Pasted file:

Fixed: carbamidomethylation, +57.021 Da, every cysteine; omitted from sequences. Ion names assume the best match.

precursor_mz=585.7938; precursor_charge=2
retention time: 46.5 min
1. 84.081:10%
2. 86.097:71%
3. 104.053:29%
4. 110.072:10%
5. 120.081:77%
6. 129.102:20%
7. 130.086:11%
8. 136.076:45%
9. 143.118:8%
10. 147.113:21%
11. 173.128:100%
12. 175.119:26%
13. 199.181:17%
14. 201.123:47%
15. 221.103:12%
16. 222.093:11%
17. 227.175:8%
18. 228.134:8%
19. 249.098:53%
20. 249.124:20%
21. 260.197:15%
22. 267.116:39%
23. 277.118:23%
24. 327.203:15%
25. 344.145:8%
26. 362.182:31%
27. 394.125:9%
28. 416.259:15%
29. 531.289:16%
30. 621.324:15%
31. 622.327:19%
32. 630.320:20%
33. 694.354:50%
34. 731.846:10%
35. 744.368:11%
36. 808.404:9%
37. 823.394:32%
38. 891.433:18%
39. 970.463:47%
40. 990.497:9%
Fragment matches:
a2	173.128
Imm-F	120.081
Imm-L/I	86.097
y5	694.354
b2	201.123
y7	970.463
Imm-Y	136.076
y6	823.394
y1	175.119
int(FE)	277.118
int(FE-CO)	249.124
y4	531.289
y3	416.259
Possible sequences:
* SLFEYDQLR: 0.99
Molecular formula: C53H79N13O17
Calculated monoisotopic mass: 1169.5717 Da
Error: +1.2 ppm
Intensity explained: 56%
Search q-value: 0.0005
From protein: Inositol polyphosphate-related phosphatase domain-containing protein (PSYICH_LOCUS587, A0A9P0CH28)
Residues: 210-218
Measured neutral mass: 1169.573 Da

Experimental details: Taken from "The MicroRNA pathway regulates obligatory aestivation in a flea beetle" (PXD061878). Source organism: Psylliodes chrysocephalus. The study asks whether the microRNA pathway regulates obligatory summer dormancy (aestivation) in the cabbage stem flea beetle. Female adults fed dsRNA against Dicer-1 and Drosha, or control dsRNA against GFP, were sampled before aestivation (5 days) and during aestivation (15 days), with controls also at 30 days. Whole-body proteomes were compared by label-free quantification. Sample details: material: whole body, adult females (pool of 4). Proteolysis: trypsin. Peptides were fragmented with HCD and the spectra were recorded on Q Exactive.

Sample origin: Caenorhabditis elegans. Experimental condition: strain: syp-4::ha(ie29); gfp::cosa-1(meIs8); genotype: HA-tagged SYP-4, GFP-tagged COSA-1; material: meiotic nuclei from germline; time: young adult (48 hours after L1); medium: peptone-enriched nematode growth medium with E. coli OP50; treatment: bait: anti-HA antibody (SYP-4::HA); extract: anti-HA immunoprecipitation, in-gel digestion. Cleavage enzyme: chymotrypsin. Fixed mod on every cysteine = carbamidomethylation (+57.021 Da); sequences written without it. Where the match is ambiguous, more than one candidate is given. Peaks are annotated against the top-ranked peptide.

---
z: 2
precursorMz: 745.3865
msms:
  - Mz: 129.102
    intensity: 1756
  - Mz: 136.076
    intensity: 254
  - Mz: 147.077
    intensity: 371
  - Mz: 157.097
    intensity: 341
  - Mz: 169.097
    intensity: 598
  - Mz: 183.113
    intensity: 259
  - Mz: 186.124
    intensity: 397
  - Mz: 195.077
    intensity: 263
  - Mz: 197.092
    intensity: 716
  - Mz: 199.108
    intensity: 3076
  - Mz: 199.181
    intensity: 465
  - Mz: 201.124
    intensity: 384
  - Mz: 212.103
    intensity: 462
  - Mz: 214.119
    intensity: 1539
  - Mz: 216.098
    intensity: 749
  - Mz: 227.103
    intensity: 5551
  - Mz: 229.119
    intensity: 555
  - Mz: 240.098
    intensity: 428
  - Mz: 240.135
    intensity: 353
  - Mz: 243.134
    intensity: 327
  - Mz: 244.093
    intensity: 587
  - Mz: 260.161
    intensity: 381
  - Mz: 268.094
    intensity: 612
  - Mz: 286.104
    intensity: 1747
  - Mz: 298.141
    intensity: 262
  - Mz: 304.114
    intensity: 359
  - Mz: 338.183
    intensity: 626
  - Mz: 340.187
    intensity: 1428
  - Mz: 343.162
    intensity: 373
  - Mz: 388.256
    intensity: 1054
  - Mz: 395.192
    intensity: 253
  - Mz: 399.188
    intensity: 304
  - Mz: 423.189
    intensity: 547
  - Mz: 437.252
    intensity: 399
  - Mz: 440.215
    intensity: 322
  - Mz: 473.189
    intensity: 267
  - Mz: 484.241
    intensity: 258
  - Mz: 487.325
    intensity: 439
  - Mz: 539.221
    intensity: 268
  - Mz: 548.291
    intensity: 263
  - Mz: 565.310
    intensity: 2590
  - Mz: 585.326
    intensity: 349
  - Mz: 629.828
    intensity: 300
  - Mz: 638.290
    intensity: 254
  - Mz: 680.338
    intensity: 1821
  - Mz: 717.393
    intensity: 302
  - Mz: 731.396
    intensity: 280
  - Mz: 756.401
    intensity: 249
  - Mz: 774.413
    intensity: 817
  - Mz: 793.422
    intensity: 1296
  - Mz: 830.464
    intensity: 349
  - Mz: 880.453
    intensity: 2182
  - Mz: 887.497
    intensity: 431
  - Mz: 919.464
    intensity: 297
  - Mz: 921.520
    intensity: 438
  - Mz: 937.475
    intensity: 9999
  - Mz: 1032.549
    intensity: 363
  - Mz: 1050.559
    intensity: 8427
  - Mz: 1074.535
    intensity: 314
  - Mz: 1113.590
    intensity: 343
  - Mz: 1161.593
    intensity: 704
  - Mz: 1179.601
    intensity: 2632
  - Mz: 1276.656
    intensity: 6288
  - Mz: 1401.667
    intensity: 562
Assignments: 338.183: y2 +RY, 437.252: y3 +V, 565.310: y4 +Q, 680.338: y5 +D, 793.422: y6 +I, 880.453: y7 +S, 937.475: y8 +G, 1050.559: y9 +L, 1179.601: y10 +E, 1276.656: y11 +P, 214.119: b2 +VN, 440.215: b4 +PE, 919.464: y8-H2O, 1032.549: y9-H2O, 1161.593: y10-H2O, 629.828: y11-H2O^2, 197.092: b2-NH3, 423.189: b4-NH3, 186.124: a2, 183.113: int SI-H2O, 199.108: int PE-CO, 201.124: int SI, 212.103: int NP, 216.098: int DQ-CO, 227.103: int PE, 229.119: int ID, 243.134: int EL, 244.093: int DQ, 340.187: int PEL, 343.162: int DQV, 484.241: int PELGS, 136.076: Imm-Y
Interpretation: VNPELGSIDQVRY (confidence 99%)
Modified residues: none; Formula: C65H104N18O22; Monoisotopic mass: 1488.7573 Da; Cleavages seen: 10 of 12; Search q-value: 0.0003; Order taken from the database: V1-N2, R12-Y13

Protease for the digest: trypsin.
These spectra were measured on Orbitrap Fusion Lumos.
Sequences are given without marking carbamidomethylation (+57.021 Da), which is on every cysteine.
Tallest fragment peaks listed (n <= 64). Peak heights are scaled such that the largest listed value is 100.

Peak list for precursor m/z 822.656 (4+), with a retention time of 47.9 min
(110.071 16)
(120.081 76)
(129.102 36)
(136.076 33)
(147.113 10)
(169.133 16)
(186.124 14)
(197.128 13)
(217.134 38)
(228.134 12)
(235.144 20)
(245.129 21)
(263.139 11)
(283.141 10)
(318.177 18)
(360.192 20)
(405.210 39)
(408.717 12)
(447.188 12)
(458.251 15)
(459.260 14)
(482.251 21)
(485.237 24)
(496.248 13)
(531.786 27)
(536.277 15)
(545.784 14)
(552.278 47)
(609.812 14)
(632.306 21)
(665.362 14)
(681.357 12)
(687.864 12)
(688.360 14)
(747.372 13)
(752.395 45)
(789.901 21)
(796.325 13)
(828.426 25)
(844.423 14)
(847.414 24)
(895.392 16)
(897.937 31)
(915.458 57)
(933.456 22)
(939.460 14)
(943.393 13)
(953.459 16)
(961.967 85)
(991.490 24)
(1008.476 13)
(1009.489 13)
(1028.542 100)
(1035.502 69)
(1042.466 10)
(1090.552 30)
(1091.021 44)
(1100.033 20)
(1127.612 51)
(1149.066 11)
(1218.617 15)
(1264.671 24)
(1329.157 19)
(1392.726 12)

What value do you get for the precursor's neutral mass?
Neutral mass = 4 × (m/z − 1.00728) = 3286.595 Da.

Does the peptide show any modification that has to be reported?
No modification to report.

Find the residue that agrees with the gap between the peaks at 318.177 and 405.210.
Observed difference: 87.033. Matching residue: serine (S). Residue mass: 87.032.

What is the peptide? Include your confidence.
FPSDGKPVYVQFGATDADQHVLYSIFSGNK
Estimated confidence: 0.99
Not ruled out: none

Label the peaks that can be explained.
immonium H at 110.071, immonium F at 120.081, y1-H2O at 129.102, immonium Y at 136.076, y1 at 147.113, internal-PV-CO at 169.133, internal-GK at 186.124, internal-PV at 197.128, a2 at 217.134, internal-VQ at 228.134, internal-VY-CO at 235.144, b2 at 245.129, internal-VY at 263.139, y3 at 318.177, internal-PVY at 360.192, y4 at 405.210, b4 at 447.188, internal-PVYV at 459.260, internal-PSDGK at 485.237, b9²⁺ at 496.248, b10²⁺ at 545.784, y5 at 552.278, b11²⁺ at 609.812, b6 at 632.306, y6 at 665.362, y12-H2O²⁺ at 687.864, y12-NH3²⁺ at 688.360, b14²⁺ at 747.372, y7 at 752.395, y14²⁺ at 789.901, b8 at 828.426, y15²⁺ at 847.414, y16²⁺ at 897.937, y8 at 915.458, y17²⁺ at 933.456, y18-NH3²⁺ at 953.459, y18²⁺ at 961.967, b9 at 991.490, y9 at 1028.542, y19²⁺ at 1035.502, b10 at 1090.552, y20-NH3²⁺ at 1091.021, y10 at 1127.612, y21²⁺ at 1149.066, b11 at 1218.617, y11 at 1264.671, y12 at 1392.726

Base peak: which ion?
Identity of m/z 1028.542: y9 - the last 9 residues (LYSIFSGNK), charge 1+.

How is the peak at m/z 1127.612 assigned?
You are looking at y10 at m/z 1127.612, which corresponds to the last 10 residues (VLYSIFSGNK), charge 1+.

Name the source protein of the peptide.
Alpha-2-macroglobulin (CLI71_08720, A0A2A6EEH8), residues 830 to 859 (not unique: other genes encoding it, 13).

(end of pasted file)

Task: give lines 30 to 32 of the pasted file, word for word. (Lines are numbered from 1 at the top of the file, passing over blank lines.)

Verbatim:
27. 394.125:9%
28. 416.259:15%
29. 531.289:16%